Electric vehicles, a silent uprising

Updated: August 1, 2015 4:04:30 PM

Urban planners not only have to introduce comfortable public transport to reduce the number of private vehicles on the roads, they also have to bring in and create infrastructure for more non-polluting (zero tailpipe emissions) vehicles

electric vehiclesUrban planners not only have to introduce comfortable public transport to reduce the number of private vehicles on the roads, they also have to bring in and create infrastructure for more non-polluting (zero tailpipe emissions) vehicles.

There is no denying the fact that urban transport in India is in a mess and is showing signs of cracking under sustained pressure. As towns have morphed into cities and cities have transformed into metros, urban planning has failed to take the accompanying explosion in vehicular traffic into account. In Delhi, for instance, the switch to a cleaner compressed natural gas was made more than a decade ago but the city is today struggling with vehicular pollution because the rapid jump in cars, trucks and two-wheelers on the roads has negated the benefits of CNG.

Numerous reports have found a quantum jump in respiratory ailments and lung diseases, especially in children, as the city’s air has become a toxic mix of fumes and dust.

The case is no different in other major cities of the country where administrators are waking up to the perils of harmful emissions from lakhs of vehicles and are looking at alternative modes of transport to curb the menace. From metro trains to monorail and from CNG-powered public transport to even trams, planners and policy-makers are scouting for viable options. The challenge is twofold—one, to introduce large-scale modes of convenient and comfortable public transport to bring down the number of private vehicles and, two, to introduce more non-polluting (zero tailpipe emissions) vehicles for transport.

Given the need to restore ecological harmony and promote sustainable development, it is critical to tap into technology-led innovation, reduce carbon footprint of vehicular traffic and improve air quality. It is here that electric vehicles fit the bill.

The government’s new scheme—Faster Adoption and Manufacturing of (Hybrid &) Electric Vehicles in India or FAME—can help promote these so-called green vehicles in the country. The idea intends to support the development of hybrid/electric vehicle market and its manufacturing ecosystem to achieve self sustenance. Under FAME, the government will offer incentives on hybrid and electric vehicles of up to R29,000 for two-wheelers and Rs 1.38 lakh for cars. It will also spend a total of R795 crore in the first two years. The government aims to bring 60-70 lakh electric and hybrid vehicles on Indian roads by 2020.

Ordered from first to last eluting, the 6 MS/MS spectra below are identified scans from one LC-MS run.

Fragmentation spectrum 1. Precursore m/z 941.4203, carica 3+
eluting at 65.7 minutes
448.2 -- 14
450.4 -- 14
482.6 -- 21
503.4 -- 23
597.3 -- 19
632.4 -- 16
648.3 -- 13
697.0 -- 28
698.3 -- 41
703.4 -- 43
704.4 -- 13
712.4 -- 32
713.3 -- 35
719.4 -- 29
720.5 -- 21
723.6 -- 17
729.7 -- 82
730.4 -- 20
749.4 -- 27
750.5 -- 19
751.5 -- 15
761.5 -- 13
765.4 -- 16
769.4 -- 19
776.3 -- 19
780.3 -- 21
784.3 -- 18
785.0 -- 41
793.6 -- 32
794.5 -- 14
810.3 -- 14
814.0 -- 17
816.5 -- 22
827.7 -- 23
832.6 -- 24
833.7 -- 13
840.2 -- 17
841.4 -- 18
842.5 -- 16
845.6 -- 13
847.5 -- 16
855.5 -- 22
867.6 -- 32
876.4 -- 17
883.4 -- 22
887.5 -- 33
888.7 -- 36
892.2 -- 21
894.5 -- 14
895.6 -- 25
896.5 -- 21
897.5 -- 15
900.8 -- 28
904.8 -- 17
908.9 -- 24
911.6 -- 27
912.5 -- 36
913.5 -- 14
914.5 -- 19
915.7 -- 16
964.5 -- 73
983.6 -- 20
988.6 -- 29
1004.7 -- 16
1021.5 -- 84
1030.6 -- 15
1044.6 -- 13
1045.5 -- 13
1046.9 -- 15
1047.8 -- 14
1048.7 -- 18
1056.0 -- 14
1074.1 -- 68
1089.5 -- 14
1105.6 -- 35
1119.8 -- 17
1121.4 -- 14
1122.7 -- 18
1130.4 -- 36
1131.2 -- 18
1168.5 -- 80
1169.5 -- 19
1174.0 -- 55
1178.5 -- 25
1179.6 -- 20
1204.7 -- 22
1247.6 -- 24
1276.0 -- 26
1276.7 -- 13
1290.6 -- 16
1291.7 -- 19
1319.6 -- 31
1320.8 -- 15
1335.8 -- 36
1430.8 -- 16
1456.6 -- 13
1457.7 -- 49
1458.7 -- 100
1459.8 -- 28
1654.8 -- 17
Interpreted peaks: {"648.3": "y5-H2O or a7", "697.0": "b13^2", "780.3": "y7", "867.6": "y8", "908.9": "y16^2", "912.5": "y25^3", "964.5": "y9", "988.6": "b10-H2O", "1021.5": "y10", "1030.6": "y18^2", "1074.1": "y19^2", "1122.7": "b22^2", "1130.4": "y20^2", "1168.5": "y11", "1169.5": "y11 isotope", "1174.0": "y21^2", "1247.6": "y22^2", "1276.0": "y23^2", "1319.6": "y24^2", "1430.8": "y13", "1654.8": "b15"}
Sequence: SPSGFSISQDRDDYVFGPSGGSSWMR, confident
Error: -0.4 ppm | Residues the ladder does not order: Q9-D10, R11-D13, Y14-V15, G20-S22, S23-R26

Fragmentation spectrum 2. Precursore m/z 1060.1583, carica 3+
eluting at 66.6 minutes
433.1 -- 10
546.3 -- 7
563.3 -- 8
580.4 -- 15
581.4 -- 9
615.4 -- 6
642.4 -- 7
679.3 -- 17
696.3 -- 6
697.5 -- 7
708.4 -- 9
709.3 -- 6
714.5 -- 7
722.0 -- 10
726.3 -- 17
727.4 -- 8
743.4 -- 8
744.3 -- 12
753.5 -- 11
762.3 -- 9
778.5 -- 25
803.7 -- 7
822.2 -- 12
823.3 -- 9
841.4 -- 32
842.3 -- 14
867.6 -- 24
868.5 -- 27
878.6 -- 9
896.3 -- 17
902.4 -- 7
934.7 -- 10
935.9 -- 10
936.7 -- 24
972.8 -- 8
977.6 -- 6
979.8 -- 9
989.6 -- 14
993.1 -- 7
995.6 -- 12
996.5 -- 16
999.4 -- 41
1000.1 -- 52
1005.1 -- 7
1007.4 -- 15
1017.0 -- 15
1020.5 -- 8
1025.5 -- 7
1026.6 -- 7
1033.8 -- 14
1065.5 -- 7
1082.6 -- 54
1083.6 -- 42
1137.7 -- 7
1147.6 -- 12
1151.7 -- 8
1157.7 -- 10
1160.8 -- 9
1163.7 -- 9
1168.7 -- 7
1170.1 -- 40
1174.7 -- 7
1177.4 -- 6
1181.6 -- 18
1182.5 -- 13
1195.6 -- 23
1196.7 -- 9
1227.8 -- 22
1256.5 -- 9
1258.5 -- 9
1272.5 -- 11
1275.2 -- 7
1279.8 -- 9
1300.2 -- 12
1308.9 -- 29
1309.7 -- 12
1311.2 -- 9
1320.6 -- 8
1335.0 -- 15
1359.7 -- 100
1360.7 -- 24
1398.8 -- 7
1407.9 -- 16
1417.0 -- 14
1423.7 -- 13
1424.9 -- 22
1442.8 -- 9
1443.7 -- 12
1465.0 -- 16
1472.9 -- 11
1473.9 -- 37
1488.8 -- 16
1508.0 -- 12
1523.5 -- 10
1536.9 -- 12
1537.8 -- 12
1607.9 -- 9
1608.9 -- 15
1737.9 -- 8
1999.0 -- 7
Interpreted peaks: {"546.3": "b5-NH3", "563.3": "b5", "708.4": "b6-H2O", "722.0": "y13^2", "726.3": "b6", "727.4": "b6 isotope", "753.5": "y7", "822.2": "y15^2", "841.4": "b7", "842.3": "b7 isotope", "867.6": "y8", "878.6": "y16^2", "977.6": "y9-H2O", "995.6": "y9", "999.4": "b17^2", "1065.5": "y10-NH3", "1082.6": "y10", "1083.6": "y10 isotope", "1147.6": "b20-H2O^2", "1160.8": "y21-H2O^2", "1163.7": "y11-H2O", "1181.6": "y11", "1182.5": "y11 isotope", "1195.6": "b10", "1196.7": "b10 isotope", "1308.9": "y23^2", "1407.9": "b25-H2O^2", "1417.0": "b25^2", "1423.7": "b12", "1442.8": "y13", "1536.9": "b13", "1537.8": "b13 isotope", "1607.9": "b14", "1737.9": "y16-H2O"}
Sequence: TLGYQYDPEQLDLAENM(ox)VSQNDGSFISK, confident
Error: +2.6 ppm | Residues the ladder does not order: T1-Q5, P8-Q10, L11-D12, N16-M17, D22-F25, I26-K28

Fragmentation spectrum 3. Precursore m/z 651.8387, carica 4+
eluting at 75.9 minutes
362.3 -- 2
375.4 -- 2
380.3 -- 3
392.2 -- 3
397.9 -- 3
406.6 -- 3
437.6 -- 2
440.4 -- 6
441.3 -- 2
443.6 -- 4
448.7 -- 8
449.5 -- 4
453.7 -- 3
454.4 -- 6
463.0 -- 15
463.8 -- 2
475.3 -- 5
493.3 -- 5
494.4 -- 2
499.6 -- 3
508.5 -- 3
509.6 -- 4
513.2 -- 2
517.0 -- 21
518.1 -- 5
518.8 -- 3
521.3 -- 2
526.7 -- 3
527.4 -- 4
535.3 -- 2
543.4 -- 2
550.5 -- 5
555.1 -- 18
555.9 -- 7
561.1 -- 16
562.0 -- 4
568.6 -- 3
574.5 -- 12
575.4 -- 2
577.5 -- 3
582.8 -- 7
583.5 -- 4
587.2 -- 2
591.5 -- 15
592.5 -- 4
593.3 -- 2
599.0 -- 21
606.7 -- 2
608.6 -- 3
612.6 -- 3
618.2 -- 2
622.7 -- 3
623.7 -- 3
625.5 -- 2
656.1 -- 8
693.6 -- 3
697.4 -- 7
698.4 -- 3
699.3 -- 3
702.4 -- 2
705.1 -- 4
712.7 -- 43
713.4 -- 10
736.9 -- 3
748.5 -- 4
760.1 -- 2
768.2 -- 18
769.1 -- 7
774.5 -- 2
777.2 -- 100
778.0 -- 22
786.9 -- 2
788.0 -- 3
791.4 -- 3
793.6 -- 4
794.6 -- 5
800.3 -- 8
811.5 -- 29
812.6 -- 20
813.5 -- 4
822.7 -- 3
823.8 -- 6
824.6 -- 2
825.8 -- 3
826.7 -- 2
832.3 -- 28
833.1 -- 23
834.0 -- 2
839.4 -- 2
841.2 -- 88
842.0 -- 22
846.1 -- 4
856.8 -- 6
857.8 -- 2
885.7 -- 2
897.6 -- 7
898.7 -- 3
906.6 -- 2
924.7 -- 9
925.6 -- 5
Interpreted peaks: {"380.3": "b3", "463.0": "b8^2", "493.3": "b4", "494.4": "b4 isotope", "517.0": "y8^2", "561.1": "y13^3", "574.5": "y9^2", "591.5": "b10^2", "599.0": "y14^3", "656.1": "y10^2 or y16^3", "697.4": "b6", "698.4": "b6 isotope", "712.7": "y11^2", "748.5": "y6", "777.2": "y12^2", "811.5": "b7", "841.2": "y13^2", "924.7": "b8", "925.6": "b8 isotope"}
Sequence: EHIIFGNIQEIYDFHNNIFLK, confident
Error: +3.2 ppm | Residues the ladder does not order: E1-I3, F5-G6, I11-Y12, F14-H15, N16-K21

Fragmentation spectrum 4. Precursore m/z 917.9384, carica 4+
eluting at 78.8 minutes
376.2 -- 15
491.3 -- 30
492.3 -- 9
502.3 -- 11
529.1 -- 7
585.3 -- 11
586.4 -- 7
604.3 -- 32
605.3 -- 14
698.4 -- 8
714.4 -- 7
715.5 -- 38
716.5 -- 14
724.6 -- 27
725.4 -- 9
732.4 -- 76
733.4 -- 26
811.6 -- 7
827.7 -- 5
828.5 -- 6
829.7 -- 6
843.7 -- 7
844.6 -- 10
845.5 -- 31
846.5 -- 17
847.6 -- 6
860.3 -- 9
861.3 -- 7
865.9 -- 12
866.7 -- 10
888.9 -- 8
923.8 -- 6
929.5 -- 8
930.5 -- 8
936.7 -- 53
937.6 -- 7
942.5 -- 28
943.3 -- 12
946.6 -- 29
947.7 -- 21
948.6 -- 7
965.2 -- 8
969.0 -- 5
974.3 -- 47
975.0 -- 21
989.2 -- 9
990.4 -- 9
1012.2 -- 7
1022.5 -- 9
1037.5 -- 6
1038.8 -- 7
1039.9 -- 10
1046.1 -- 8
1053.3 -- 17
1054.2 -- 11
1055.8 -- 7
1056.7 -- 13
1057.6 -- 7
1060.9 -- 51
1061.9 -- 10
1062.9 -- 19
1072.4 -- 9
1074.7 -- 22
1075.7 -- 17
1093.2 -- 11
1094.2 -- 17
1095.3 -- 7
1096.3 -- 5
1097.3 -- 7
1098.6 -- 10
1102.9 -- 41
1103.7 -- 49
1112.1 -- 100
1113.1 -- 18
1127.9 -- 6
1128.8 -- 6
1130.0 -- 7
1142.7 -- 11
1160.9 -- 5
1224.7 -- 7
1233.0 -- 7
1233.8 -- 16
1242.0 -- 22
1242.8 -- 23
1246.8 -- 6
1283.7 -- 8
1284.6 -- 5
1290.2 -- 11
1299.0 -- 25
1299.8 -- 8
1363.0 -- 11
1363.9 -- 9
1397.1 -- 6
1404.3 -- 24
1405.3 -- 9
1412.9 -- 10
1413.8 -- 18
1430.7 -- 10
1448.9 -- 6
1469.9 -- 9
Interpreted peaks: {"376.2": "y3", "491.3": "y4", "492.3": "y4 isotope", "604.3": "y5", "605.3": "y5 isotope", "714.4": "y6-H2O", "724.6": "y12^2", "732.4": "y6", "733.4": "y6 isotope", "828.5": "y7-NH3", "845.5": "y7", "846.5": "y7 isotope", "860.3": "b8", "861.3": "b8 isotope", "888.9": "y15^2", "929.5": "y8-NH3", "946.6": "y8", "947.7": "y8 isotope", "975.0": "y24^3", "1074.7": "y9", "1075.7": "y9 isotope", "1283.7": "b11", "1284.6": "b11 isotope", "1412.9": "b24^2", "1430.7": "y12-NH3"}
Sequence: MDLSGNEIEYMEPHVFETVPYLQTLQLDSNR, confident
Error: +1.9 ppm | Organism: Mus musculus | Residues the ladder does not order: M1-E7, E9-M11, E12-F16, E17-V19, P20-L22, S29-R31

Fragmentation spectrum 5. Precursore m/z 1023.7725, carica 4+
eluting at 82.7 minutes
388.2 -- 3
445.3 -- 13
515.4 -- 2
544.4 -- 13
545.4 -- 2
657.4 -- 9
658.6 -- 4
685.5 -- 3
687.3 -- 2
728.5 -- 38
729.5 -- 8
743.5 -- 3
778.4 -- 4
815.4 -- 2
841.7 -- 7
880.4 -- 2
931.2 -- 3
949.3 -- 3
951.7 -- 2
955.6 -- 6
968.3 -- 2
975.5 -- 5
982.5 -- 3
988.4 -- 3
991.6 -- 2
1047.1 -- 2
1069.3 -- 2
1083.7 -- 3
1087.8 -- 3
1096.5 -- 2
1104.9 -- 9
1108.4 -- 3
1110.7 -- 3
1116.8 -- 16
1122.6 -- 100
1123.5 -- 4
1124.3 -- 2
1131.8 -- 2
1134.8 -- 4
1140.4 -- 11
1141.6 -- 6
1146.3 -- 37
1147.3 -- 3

The FAME scheme, which is a part of the National Electric Mobility Mission Plan, has been launched in all major cities. It has four focus areas—technology development, demand creation, pilot projects and charging infrastructure. Reduced purchase prices will enable wider adoption of electric vehicles. This e-platform is a one-stop solution for all stakeholders who will be associated with the demand incentive focus of FAME India, including OEMs, dealers, vehicle testing centres and the National Automotive Board.

Further, the Motor Vehicles (Amendment) Bill, which establishes battery-powered e-rickshaws as a valid form of commercial transport, was passed by Parliament earlier this year. This paved the way for their operation in Delhi NCR and elsewhere in the country. E-rickshaws are already a popular mode of transport in the NCR for short distances. Their small size and excellent turning radius helps them easily negotiate small lanes and congested areas. The Delhi government first introduced e-rickshaws in 2009, ahead of the Commonwealth Games, to facilitate clean and convenient commuting. The decision to legalise e-rickshaws can go a long way in popularising this environment-friendly mode of public transport.

However, there are some major challenges associated with small electric vehicles. For example, their speed cannot match the speed of conventional fuel two-wheelers or three-wheelers. Then they are light in weight and run the risk of a bigger damage in the unfortunate case of an accident. The electric vehicle industry is acutely aware of these drawbacks and is working to address these issues.

Keeping in view the limited reserves of conventional fuels and the rising demand in the automobile sector, it is imperative to find alternative sources of energy for transportation. Electric vehicles are energy-efficient, cost-effective and can prove to be an excellent alternative to petrol/diesel/CNG-driven vehicles. The good news is they are expected to only improve in the coming years on the back of technological breakthroughs.

By Ayush Lohia

The author is CEO, Lohia Auto Industries—the first Indian company to get approval for an electric three-wheeler under FAME scheme. Views are personal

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